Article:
The CIA in Ecuador.

AuthorRothera, Evan C.

Becker, Marc. The CIA in Ecuador. Durham: Duke University Press, 2020.

Marc Becker, currently professor of history at Truman State University and a widely respected authority on Ecuador, excels at using underexplored or recently declassified caches of documents to analyze Ecuadorian politics. Becker's The FBI in Latin America (Duke University Press, 2017) skillfully employed FBI records to illuminate leftist activism in Ecuador. Similarly, The CIA in Ecuador draws on CIA surveillance documents to explore social movement organizing efforts among the Ecuadorian left. This volume is simultaneously a study of Ecuadorian politics, CIA perceptions of the left in Ecuador, and an extended discussion of how surveillance documents reveal much about the subjects of surveillance as well as the people who created the documents.

Becker begins with a 1949 radio broadcast of The War of the Worlds in Quito. Sadly, the radio station delayed explaining that the invasion was a hoax. Rioting by angry crowds left more than a dozen people dead. Communists did not have anything to do with the broadcast or the riot, but this did not stop the CIA from assuming that "radicals must have been behind the mayhem" (2). The CIA report about the broadcast and the riot illustrate both "the pervasiveness of US surveillance operations as well as the potential possibilities, boundaries, and obstacles to their knowledge and understanding of leftist movements in Latin America" (2). Although many of the CIA documents about the Ecuadorian left were deeply flawed, they represent one of the few bodies of information available. Used carefully, as Becker does, these sources can illuminate much about Ecuador during the long 1950s, or the end of WWII through the Cuban Revolution.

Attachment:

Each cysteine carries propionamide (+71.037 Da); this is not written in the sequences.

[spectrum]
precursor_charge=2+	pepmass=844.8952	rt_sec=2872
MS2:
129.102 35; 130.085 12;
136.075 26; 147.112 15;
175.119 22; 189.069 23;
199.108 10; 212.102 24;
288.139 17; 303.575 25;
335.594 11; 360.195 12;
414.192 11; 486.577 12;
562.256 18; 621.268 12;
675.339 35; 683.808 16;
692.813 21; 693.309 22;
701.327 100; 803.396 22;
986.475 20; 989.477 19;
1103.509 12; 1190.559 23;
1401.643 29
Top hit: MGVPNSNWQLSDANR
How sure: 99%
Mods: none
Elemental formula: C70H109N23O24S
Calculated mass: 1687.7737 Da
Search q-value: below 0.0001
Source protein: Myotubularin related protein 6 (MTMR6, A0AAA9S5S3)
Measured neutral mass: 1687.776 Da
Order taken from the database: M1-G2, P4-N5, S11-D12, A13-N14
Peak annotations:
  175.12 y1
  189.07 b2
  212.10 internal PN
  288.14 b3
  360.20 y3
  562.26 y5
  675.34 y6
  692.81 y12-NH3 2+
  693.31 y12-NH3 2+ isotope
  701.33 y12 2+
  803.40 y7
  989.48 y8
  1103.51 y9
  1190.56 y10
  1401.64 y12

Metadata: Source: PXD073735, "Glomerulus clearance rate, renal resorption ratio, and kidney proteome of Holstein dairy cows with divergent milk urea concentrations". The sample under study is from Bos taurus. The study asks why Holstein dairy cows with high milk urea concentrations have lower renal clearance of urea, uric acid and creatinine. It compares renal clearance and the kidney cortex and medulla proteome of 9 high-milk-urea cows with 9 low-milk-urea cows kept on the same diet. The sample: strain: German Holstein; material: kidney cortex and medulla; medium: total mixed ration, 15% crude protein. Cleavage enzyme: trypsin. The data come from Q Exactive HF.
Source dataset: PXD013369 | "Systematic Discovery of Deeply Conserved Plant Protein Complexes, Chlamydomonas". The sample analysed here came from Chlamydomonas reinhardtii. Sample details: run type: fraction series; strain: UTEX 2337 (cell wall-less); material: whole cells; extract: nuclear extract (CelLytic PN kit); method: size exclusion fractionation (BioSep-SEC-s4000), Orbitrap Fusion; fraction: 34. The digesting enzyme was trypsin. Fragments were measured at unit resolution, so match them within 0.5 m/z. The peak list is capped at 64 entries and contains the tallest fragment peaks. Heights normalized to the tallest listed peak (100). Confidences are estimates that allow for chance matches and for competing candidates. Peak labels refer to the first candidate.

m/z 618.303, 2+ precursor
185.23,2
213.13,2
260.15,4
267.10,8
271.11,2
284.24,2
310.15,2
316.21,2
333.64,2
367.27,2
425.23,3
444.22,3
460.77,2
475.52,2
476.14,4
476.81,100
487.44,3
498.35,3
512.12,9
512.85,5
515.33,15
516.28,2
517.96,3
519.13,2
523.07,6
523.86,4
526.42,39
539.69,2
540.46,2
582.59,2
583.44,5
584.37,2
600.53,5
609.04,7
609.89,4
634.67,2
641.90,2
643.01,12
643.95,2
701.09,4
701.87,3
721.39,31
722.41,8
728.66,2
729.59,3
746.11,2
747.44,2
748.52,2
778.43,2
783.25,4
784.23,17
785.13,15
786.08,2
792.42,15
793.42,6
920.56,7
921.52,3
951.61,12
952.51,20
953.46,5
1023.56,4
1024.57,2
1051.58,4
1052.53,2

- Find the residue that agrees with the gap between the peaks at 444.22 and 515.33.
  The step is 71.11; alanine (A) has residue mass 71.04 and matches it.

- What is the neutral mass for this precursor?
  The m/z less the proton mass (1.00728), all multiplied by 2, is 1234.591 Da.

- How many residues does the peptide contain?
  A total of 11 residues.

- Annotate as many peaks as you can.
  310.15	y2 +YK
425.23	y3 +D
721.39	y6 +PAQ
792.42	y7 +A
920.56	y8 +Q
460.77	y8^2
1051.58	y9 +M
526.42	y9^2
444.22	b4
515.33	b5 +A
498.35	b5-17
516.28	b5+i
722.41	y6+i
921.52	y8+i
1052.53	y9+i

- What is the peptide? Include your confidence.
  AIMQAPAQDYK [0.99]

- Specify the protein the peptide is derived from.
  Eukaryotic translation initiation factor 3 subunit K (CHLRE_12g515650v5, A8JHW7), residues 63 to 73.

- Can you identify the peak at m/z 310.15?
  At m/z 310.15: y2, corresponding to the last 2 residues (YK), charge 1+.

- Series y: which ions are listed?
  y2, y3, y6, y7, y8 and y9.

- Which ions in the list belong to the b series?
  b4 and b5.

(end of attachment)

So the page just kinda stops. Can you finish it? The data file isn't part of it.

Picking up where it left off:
CIA documents, which saw through the world through the lens of the Cold War, often mischaracterized or misunderstood the Ecuadorian left. Some CIA officers feared communists would disrupt society, but the Partido Comunista del Ecuador (PCE) opposed "extraconstitutional alterations in power" (52). The US governments belief that "Moscow gold" funded the PCE was overblown, but it nevertheless produced extensive surveillance of the Ecuadorian left. Despite the flawed nature of the records and the biases of surveillance officers, they nevertheless yield important insights and serve as a crucial lens with which to examine the Ecuadorian left. The CIAs monitoring of Communist Party activities, Becker explains...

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